For other uses, see Jackhammer (disambiguation).
Drilling a blast hole with a jackhammer
(video) A construction worker uses a jackhammer in Japan.

A jackhammer (pneumatic drill or demolition hammer in British English) is a pneumatic or electro-mechanical tool that combines a hammer directly with a chisel. It was invented by William Mcreavy who then sold the patent to Charles Brady King.[1] Hand-held jackhammers are generally powered by compressed air, but some are also powered by electric motors. Larger jackhammers, such as rig mounted hammers used on construction machinery, are usually hydraulically powered. They are usually used to break up rock, pavement, and concrete.

A jackhammer operates by driving an internal hammer up and down. The hammer is first driven down to strike the back of the bit and then back up to return the hammer to the original position to repeat the cycle. The bit usually recovers from the stroke by means of a spring. The effectiveness of the jackhammer is dependent on how much force is applied to the tool.

In British English electromechanical versions are colloquially known as "Kangos".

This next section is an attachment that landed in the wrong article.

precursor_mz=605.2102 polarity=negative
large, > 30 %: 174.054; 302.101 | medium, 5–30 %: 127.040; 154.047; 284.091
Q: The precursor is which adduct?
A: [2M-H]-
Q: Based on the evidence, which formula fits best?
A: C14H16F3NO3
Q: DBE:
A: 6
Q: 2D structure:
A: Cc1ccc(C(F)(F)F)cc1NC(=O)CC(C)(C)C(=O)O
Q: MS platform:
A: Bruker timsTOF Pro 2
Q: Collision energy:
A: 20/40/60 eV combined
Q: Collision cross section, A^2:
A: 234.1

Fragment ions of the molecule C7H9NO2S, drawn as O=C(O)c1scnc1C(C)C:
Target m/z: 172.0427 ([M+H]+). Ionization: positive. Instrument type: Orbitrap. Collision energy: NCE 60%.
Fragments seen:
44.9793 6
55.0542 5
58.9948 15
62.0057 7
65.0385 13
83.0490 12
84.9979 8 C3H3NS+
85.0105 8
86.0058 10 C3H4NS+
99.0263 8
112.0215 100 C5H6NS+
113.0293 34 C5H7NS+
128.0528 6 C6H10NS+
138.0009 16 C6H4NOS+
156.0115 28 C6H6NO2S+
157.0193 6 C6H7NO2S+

Pneumatic drills were developed in response to the needs of mining, quarrying, excavating, and tunneling. A pneumatic drill was proposed by a C. Brunton in 1844.[2] The first "percussion drill" was made in 1848 and patented in 1849 by Jonathan J. Couch of Philadelphia, Pennsylvania.[3] In this drill, the drill bit passed through the piston of a steam engine. The piston snagged the drill bit and hurled it against the rock face. It was an experimental model. In 1849, Couch's assistant, Joseph W. Fowle, filed a patent caveat for a percussion drill of his own design. In Fowle’s drill, the drill bit was connected directly to the piston in the steam cylinder; specifically, the drill bit was connected to the piston’s crosshead. The drill also had a mechanism for turning the drill bit around its axis between strokes and for advancing the drill as the hole deepened.[4] By 1850 or 1851, Fowle was using compressed air to drive his drill, making it the first true pneumatic drill.[5]